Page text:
Federal Reserve will begin tapering: What does that mean for mortgage interest rates?


Chairman Powell announced that the tapering of bonds will begin this month. 

Win McNamee/Getty Images

Federal Reserve Chairman Jerome Powell announced at a press briefing today that the Fed will begin the tapering of mortgage-backed securities, including bonds. The Fed plans to slow the pace of asset purchases by $15 billion monthly ($5 billion from mortgage-backed securities), with the possibility of increasing or decreasing that amount depending on the economic recovery.

“With COVID case counts receding further, and progress on vaccinations, economic growth should pick up this quarter, resulting in strong growth for the year as a whole,” Chairman Powell said.

Experts expect this move to increase mortgage interest rates, since the Fed was buying these securities at low rates, keeping mortgage rates at historic lows. And so, if you’ve been thinking about refinancing your mortgage, now is the time for action.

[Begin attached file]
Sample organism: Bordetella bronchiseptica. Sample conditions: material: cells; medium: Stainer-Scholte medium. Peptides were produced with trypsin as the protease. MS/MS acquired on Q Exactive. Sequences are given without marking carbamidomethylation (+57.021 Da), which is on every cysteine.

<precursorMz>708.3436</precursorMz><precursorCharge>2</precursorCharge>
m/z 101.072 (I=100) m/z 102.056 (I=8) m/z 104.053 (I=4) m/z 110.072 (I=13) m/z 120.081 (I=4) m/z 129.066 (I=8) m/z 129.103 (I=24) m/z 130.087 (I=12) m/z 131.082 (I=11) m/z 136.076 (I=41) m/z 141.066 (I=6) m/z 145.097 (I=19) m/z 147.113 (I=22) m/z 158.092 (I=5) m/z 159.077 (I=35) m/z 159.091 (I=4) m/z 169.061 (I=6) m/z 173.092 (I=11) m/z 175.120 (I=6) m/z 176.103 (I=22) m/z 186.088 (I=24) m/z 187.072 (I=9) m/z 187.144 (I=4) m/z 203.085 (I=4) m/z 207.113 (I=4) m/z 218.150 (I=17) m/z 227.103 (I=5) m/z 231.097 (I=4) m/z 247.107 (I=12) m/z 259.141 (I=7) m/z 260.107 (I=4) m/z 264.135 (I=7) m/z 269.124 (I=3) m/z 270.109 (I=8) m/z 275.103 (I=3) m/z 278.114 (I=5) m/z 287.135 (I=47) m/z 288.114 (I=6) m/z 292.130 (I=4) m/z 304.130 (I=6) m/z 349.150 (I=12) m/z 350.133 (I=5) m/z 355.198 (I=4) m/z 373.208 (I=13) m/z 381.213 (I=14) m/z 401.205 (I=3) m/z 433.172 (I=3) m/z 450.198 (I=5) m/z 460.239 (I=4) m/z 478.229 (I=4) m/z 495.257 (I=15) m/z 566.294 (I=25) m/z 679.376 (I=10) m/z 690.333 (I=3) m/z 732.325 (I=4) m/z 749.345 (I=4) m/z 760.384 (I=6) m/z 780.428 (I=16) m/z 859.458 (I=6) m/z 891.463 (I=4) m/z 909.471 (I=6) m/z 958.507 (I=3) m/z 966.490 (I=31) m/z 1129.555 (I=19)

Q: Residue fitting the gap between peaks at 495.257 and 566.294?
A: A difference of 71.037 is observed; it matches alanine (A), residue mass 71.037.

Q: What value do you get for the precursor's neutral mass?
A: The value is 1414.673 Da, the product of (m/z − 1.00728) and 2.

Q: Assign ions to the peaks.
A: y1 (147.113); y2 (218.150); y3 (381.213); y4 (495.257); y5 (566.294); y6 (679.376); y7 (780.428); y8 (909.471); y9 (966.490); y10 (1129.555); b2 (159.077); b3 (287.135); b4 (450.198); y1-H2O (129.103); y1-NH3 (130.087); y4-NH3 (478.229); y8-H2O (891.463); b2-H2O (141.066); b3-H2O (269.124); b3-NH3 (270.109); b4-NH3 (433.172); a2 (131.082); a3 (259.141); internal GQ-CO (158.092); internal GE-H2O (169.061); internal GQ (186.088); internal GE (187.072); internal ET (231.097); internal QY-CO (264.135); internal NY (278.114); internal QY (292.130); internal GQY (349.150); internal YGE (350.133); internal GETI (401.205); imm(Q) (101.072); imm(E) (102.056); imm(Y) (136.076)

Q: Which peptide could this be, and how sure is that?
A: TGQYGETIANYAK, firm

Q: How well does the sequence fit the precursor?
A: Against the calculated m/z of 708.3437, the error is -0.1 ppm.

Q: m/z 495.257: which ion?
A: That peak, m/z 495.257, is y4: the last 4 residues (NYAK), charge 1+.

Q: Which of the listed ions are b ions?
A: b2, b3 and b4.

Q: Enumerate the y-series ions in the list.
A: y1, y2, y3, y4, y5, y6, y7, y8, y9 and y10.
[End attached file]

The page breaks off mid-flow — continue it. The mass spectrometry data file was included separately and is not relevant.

As the Fed begins reducing the pace of its $120 billion in monthly purchases of Treasury bonds and mortgage-backed securities, it will not increase interest rates yet. Pandemic-related supply and demand imbalances, supply chain disruptions and the ongoing effects of COVID-19 are the key drivers of higher inflation today, keeping it well above the Fed’s 2% inflation goal, according to Chairman Powell. 

However, while the Fed will keep interest prices near 0% in light of this, Chairman Powell said it won’t use its tools to preserve price stability just yet.

“We are committed to our longer-run goal of 2% inflation and to having longer-term inflation expectations well anchored at this goal,” Chairman Powell said. “If we were to see signs that the path of inflation, or longer-term inflation expectations, was moving materially and persistently beyond levels consistent with our goal, we would use our tools to preserve price stability.”

Reaffirming what Chairman Powell said at last month’s meeting, the Fed’s tapering effort should cease around mid-2022 if economic conditions proceed as predicted. 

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